Nia Thomas [00:32:53]:
Yeah.

Daniel [00:32:54]:
And all of those people were there out of choice rather than necessity.

Nia Thomas [00:32:59]:
Okay.

Daniel [00:32:59]:
So that's that's my future. That's my vision.

Nia Thomas [00:33:01]:
Oh, I'm I'm liking it, Danielle. I really like that idea that it's a brand experience, and you're absolutely I've I've been to the the Westfield in in Stratford in in London and in the Eastside and, yes, it's always jam packed full of people, but there is definitely something that leaders are gonna have to be very quick to respond. It's not gonna be cheap because if we wanna do anything like Nike has done with its $500,000,000, that is a significant investment. And if you wanna be able to respond quickly, you don't have that much time to save up that kind of money to be able to put that in place. So it'll be very interesting to see what happens on the high street in the future.

Daniel [00:33:42]:
Yeah. We're we're definitely gonna lose some names. You know? We we've lost some names already, and there'll there'll be a condensing of of, you know, if it's 500 retailers we've got now, it might be 200 retailers in 20 years time. But I do think what else can we do as a family or as a group of friends that it that compares to retail? We can go to the cinema or having a face to face, experience with people in our social circles. I think I think retail still trumps it. You know, Oxford Street is still Selfridges, you know. Selfridges become a tourist destination. And

Nia Thomas [00:34:15]:
Yes.

Daniel [00:34:15]:
Harrods, you know, luxury brands are coming into retail because what what retail seeing is higher average purchase price, but less volume.

Nia Thomas [00:34:24]:
Oh, okay.

Daniel [00:34:25]:
So if you look at people like Prada and Louis Vuitton, they're opening amazingly gorgeous, almost art gallery style retail outlets that are absolutely there for the destination and the brand experience. And Nike is absolutely the press of this, and it there'll be a a trickle down effect. But even a value retailer like Primark, Primark is a very different experience now than it was 10 years ago.

Nia Thomas [00:34:48]:
Amazing. I'm I'm really interested, and it's a sector that I know very little about. So that's that's a a really fascinating conversation. Danielle, how can people find out more about you, and how can if they are looking for jobs, how can they find out what jobs you currently have advertised?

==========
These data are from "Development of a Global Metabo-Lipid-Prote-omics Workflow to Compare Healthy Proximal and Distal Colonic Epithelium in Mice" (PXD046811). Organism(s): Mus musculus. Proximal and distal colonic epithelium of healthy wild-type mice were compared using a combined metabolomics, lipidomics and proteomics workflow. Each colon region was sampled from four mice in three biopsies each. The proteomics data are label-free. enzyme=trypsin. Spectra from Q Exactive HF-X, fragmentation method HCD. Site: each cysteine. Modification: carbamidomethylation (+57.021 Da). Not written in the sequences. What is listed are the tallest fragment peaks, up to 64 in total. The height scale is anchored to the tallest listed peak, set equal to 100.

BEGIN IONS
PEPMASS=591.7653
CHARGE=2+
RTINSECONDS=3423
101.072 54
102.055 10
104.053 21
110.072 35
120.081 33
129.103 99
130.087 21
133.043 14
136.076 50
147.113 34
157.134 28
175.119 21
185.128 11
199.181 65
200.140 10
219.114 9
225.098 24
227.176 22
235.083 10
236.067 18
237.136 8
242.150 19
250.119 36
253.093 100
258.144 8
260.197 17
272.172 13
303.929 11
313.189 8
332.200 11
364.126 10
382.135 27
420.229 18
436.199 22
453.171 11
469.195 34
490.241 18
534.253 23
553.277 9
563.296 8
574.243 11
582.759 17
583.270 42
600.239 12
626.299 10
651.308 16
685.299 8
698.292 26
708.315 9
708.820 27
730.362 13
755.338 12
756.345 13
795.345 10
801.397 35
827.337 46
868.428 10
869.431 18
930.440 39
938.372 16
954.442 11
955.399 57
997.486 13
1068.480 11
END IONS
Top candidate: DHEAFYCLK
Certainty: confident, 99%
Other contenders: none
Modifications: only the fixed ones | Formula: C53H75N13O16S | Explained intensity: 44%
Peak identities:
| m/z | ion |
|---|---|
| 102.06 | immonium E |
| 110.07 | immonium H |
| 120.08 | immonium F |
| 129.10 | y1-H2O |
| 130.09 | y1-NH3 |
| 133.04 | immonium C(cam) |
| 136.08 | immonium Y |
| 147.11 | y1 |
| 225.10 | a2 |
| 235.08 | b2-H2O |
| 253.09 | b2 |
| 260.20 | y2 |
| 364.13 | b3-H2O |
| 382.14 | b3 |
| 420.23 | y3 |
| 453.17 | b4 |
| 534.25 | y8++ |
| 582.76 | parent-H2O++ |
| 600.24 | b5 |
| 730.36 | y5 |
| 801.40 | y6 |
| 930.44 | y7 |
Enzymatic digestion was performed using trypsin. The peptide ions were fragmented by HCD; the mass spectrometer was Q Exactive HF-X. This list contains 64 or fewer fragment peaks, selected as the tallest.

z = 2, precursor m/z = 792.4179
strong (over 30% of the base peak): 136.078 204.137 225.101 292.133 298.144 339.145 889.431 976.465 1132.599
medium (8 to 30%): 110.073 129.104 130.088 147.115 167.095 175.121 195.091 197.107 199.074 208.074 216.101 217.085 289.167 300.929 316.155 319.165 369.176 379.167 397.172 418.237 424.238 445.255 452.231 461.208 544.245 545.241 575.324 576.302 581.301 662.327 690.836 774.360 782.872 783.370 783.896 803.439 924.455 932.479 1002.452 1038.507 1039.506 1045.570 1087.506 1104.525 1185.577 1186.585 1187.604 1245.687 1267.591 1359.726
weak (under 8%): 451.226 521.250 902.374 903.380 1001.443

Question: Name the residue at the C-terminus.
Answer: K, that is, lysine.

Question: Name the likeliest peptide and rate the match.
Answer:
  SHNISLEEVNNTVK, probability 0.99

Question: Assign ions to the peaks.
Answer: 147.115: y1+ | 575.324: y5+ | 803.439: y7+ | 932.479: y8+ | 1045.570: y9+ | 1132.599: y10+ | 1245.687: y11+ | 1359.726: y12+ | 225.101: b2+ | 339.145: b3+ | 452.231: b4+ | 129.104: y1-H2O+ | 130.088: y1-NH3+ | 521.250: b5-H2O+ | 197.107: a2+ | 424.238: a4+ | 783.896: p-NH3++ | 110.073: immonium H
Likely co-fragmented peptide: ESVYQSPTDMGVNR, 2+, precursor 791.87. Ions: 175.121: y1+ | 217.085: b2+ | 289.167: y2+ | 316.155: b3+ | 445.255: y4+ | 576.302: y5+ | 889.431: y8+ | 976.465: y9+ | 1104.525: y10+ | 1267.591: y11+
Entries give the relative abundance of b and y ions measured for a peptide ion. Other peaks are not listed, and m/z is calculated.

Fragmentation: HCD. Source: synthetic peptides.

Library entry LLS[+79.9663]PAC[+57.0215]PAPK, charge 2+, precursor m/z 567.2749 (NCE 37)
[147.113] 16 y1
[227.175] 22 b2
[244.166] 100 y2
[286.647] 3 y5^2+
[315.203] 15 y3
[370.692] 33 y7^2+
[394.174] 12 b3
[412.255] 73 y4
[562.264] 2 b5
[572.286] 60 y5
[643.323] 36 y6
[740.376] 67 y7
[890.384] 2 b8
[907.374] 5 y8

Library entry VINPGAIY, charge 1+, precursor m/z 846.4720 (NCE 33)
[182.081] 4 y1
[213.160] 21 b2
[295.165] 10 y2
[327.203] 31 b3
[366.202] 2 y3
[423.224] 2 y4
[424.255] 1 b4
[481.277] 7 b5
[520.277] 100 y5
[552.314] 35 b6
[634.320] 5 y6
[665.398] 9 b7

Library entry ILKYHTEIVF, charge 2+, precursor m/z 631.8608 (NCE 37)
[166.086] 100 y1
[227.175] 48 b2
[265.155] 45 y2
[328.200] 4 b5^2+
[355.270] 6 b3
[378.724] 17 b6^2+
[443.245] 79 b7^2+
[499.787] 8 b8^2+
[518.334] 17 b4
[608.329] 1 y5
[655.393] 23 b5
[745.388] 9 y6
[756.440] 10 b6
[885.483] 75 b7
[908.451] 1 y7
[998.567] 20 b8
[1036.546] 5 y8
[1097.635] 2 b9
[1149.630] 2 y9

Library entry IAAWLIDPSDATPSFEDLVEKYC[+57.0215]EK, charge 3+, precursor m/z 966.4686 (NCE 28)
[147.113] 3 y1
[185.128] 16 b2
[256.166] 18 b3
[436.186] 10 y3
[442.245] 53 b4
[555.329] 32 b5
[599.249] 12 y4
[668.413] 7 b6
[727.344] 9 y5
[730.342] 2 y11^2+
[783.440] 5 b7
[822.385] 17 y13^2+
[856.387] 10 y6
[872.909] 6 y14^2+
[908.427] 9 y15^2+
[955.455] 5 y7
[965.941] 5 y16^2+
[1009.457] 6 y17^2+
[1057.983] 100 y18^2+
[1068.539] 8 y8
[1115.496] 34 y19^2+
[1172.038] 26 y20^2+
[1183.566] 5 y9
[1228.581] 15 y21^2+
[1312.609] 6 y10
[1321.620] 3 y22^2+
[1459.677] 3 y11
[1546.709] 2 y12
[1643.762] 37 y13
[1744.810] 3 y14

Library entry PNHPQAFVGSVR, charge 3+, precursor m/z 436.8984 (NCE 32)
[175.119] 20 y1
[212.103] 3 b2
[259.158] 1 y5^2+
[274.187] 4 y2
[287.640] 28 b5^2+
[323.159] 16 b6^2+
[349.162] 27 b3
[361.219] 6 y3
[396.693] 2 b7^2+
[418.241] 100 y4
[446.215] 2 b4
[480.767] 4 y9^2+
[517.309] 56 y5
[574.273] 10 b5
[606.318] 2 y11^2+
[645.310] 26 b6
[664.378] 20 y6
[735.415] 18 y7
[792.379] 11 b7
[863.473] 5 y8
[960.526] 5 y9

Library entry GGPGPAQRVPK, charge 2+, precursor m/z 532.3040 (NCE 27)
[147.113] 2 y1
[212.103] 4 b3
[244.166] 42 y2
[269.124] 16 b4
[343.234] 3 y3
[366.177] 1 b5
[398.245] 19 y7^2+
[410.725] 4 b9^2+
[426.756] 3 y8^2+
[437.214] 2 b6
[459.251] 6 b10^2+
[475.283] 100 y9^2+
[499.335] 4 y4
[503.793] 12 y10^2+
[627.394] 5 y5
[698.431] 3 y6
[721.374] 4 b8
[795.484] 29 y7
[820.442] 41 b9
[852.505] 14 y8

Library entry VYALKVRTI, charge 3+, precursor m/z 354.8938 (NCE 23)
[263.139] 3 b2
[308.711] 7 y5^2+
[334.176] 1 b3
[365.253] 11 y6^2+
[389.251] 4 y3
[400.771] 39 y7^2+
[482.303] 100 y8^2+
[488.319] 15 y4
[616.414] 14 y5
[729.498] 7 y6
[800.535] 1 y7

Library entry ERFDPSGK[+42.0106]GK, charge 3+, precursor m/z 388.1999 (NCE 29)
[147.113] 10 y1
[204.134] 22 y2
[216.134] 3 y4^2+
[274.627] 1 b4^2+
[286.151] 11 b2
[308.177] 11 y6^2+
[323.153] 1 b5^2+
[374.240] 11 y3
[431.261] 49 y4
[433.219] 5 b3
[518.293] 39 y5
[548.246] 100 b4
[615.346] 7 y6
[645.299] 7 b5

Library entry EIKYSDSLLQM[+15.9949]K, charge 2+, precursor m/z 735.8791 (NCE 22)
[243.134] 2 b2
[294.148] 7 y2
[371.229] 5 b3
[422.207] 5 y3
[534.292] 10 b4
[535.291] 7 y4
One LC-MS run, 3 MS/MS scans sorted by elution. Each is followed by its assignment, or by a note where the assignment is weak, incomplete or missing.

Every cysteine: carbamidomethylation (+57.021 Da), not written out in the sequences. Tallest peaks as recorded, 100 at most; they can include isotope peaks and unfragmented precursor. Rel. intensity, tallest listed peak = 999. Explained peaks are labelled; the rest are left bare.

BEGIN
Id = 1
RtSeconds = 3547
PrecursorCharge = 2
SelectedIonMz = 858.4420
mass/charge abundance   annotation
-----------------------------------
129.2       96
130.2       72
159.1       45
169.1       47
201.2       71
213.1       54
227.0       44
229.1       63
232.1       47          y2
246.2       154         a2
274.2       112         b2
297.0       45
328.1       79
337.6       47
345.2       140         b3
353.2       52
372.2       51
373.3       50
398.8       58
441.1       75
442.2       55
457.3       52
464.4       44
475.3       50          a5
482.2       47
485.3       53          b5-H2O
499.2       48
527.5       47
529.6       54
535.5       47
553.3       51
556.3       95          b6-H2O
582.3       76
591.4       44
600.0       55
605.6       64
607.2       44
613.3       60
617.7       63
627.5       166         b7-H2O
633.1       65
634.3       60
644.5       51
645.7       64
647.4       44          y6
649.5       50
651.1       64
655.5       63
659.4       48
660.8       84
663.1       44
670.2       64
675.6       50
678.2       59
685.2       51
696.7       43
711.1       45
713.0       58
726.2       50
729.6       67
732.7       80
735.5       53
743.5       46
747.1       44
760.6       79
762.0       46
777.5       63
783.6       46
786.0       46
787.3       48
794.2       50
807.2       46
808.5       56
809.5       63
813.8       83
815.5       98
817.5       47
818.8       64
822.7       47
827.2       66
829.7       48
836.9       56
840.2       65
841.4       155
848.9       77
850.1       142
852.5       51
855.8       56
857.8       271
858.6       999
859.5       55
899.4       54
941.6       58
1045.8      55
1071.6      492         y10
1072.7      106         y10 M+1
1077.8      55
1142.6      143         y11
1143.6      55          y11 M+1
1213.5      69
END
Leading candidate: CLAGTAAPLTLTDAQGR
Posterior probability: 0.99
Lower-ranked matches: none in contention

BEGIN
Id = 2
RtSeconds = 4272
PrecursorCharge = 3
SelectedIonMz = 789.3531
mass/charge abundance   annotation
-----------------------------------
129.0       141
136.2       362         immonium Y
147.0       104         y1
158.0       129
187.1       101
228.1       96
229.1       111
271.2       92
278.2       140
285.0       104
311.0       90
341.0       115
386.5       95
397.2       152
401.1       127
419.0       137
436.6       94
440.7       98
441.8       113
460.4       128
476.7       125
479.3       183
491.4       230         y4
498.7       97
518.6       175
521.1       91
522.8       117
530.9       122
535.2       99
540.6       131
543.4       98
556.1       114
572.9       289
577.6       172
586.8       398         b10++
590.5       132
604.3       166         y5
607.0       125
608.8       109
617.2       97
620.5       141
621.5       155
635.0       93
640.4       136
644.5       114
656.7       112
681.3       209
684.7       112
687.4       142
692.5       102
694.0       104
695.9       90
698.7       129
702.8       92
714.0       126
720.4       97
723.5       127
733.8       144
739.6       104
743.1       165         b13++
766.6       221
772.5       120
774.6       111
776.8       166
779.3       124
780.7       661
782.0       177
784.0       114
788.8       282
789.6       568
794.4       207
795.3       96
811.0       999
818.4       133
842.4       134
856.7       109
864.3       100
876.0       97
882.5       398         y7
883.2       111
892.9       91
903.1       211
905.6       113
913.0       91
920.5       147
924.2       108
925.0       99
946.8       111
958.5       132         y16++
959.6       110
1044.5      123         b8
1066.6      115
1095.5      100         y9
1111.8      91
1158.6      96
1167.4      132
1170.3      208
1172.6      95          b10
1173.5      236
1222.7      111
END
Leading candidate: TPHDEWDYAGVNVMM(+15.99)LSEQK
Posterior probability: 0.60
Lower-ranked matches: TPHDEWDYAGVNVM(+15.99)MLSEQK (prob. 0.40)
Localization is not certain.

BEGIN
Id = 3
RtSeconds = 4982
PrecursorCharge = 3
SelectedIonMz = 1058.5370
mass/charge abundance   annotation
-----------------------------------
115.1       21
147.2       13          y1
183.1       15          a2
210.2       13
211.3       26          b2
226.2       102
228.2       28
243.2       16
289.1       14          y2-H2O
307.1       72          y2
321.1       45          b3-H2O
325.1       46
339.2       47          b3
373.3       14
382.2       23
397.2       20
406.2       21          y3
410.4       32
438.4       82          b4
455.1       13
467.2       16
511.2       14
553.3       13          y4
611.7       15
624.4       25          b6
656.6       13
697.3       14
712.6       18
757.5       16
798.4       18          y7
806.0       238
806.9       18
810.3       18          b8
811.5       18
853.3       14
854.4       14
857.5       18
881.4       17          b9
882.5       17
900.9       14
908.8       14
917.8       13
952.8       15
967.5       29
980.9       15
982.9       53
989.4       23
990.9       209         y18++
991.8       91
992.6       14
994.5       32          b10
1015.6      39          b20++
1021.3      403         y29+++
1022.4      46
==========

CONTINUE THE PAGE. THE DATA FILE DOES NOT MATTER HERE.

Daniel [00:35:06]:
Well, so I am I mentioned LinkedIn. I am apologetically prolific on LinkedIn. So Daniel Asterita. I I love a conversation. I genuinely love talking to people. So add me, follow me, send me a message, and we can talk about anything you want. The jobs, we do have a couple of jobs online at www.keslas.com. But, yeah, always happy to talk to interesting people that have got interesting things to say or or can add value.

Daniel [00:35:29]:
So send me anything you've got, and let's have a conversation.

Nia Thomas [00:35:33]:
Brilliant. We will make sure that there are links to Daniel's LinkedIn and Kessler's in the show notes so that you can have those random conversations about anything you want to with Daniel on LinkedIn. It's been such an interesting conversation. Thank you very much for joining me, and it'll I think it'll make me think quite differently about the high street as I walk up and down in the future. Daniel, thank you so much for joining me.

Daniel [00:35:57]:
You are so welcome. Thank you for having me. I've really enjoyed it.

Nia Thomas [00:36:12]:
Awareness journey and can come and share with us on the podcast the twists, turns, light bulbs, and learning that they've experienced on the way. Get in touch with me via LinkedIn or drop me an email on info at knowing self, knowing others dotco dot u k. I'm looking forward to hearing from you. Thank you for joining me in this episode as we look to develop self aware leaders around the globe to generate kinder, more respectful, and creative working relationships through reflection, recognition, and regulation. Join me next week as I talk to my next guest. Looking forward to having you on my learning journey.